The second change was a sad one for me, which was that my dad passed away at the end of the summer. I have blogged before a bit about my dad’s situation, and you can read about it here. My dad was 87, and although his life was challenging, it was also interesting. He was very responsible and respected, and I am touched reading all the sympathy cards that we are receiving. May you find peace after all the difficulties you faced, Dad.
Despite all the chaos, I continue to write. I am still working away on my ICL course, learning how to write magazine articles for children. But I have also gone back to writing for adults. Perhaps it is my way of coping with the grief of my father’s decline and death, as many of my adult stories deal with his illness. For example, our slightly fictionalized relationship was the subject of a story I submitted to a WOW contest. I didn’t win, but I got some great feedback. If you haven’t heard of WOW’s contests, head on over to this page. They have one for every season. As well, I just entered a micro fiction story based on my dad’s life to Fifty-Words Stories. I have always loved writing short stories, and the challenge of writing one in exactly 50 words appeals to me. Check out submission guidelines by clicking here. Read the 2016 winner, a subtle death story, by clicking here.
I intend to divide my time between writing for adults and children. I have already signed up for the Picture Book Summit, which is in October. This online conference is in its third year, and it has never failed to disappoint. This year one of the superstar keynote speakers is Tomie dePaola. I look forward to hearing what he has to say.
I am undecided as to whether I will attend the CANSCAIP conference, which is in November, this year. I may attend virtually this year. In the meantime, I am awaiting results of their Writing for Children Competition. I entered one of my picture book stories this year.
Finally, I continue to volunteer tutor a grade 5 student in writing. Stay tuned for my next blog, which will highlight several books that I use to spark her and my own creativity.
So what have you been up to? Please leave me a comment below.
Every March I discover so many fabulous new (to me) picture books through ReFoReMo!
I love picture book biographies. My daughter and I often learn about someone we have never heard about, and, if we are really interested, we can do some study on our own to learn more.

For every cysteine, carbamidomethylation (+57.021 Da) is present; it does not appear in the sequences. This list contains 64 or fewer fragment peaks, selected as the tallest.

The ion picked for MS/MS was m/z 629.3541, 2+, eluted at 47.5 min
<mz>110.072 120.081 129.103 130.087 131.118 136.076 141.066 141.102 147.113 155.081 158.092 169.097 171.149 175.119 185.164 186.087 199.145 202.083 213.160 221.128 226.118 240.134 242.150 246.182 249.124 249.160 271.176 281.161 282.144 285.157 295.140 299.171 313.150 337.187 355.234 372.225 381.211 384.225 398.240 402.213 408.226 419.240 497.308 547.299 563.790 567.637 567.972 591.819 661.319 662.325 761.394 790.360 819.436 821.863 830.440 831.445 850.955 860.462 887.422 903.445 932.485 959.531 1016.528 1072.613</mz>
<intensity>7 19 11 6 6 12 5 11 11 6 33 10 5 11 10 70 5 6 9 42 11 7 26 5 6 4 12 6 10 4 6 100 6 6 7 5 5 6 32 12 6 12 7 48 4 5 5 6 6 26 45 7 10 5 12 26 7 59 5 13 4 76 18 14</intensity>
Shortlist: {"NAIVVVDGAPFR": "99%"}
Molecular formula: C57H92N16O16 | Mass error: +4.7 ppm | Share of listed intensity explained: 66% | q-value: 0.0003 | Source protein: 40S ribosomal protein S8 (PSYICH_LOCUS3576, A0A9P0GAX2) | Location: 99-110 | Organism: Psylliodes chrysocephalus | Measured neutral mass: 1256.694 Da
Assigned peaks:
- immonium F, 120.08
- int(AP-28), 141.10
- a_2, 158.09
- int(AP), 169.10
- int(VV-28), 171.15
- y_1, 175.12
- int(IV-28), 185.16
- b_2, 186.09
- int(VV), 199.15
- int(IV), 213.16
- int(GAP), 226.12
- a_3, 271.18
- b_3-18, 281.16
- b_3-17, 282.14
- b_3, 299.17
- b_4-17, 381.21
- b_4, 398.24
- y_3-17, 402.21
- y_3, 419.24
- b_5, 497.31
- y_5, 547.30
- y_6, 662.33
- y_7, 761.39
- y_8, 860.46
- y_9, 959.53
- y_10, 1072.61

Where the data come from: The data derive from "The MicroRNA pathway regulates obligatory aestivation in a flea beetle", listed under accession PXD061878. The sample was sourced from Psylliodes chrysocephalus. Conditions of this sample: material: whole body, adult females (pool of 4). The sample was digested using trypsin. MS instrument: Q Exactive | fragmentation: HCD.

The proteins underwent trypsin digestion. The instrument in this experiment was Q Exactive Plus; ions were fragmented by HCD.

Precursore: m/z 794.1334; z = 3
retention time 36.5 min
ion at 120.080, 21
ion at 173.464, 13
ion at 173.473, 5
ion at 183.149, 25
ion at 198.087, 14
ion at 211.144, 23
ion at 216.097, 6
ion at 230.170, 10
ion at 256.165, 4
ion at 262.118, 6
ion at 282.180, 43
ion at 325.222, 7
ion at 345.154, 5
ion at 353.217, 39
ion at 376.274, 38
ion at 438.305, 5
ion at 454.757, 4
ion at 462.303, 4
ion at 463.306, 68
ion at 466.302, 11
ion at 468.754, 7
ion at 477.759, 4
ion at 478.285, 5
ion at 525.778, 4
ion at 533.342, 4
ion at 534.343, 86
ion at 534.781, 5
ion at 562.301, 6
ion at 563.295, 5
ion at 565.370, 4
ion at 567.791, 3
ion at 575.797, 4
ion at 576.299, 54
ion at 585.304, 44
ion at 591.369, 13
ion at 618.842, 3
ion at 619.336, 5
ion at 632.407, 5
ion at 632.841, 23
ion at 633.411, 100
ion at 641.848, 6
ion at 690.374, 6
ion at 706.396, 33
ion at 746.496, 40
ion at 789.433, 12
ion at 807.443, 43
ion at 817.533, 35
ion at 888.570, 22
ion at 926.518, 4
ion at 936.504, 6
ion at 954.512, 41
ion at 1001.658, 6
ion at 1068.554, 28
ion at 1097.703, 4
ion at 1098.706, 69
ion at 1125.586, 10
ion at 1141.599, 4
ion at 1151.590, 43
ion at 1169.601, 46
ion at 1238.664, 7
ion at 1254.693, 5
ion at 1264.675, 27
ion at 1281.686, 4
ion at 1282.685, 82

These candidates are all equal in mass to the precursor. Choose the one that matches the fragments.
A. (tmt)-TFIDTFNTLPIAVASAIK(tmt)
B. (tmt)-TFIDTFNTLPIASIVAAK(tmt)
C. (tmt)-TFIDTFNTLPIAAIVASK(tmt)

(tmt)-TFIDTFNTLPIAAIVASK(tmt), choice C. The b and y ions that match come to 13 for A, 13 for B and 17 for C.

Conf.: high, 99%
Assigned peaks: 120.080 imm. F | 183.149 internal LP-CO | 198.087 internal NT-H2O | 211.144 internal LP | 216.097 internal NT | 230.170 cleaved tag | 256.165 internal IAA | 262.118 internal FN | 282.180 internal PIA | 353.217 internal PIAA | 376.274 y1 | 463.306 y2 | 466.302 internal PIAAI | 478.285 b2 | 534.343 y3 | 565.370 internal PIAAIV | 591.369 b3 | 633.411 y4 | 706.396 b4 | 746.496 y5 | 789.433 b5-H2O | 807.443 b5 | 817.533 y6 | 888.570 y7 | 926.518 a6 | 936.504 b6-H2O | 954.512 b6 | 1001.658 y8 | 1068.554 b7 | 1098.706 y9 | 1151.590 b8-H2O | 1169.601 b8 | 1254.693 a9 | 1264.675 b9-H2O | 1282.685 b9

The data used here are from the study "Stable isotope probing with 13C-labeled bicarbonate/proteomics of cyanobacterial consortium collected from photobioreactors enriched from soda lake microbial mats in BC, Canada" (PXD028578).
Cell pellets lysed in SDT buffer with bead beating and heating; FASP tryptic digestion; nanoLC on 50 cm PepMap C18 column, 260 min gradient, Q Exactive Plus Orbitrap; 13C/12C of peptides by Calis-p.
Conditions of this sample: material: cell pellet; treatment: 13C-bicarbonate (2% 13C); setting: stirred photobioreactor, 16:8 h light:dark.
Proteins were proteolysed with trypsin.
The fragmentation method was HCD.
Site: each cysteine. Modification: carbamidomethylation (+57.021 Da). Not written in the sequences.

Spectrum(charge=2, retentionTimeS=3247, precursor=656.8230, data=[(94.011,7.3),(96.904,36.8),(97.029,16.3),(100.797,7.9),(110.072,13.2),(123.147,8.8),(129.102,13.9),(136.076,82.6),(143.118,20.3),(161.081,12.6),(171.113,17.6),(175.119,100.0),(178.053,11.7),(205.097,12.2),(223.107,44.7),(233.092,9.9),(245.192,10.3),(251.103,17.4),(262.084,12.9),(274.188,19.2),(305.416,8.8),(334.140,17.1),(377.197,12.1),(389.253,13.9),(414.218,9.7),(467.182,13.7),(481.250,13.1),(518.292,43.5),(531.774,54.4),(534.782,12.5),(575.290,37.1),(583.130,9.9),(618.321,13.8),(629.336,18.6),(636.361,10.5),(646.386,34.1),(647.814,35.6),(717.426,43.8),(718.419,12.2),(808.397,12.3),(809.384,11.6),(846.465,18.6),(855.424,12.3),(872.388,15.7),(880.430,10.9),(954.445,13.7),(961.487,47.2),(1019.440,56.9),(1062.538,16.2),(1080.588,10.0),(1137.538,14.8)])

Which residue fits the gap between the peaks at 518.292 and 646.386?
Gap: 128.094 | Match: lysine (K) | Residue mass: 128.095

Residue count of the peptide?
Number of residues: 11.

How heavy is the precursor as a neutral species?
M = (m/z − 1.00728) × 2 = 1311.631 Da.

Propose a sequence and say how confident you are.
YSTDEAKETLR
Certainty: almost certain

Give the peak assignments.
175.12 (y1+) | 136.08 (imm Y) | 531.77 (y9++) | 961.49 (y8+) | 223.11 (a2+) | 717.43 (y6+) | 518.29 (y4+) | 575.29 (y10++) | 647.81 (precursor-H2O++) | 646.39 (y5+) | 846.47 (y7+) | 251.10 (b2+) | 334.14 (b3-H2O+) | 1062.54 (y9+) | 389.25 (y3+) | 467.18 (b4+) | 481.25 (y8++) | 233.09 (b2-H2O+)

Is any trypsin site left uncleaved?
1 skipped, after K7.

This year I will share with you two picture book biographies I was introduced to through ReFoReMo about inspiring women.
1. “Ada Byron Lovelace and the Thinking Machine” by Laurie Wallmark, Illustrated by April Chu
This book was mentioned in this blog post about comparison titles.
I was curious to find out more about one of the main characters in “The Wollstonecraft Detective Agency” series by Jordan Stratford, one of my daughter’s favourite middle grade series. (For more on that click here.)
The book does not disappoint. The illustrations are equally as remarkable as the words.
Ada Lovelace was always fascinated by numbers. As a young woman she met Charles Babbage, a famous inventor, who showed her his “Difference engine”, a mechanical calculator. If you want to see a “Difference engine” and how different it is from today’s calculators, you can check out this video.
Imagine having to take this to school!
Charles Babbage also told Ada Lovelace about his “Analytical Engine”, a mechanical computer. But this device had never been built. The “Analytical Engine” was the inspiration for the world’s first computer program, written by Ada Lovelace.
I look forward to Laurie Wallmark’s next picture book, which is called “Grace Hopper: Queen of Computer Code”.
2. “Cloth Lullaby: The Woven Life of Louise Bourgeois” (Words by Amy Novesky, Pictures by Isabelle Arsenault)
This book was introduced to me in this blog post of mentor texts for books that are layered in both art and writing. The luscious language combined with the gorgeous illustrations do indeed make this a fabulous read.
Louise Bourgeois grew up surrounded by tapestries as her mother ran a tapestry workshop. She studied math in university but after her mother died she turned to art, eventually becoming a world famous artist. She is most know for her spider sculptures. Many people find spiders scary, but Louise Bourgeois did not. Spiders are weavers, like her mother was, spinning and repairing webs.
I realized after I read the book that I had seen one of her famous spider sculptures (Maman) and even posed in front of it for a picture when I was in Ottawa.
Here is a video explaining more about the Ottawa installation.
Amy Novesky has also written about Georgia O’Keeffe, Frida Kahlo, and Imogen Cunningham.
I am always up for a challenge, so here’s my entry for this year, which is exactly 50 words.
Happy in the snow.
…in the snow.
Like jam in my toes…
Out the door.
Warm toes before the fire.
Looking out at the snow.
My own snow child…but with boots!
There’s more fun to be had over at Vivian’s website. Take a moment and read some of the other entries. I am always interested to see how others are able to write a story with just 50 words.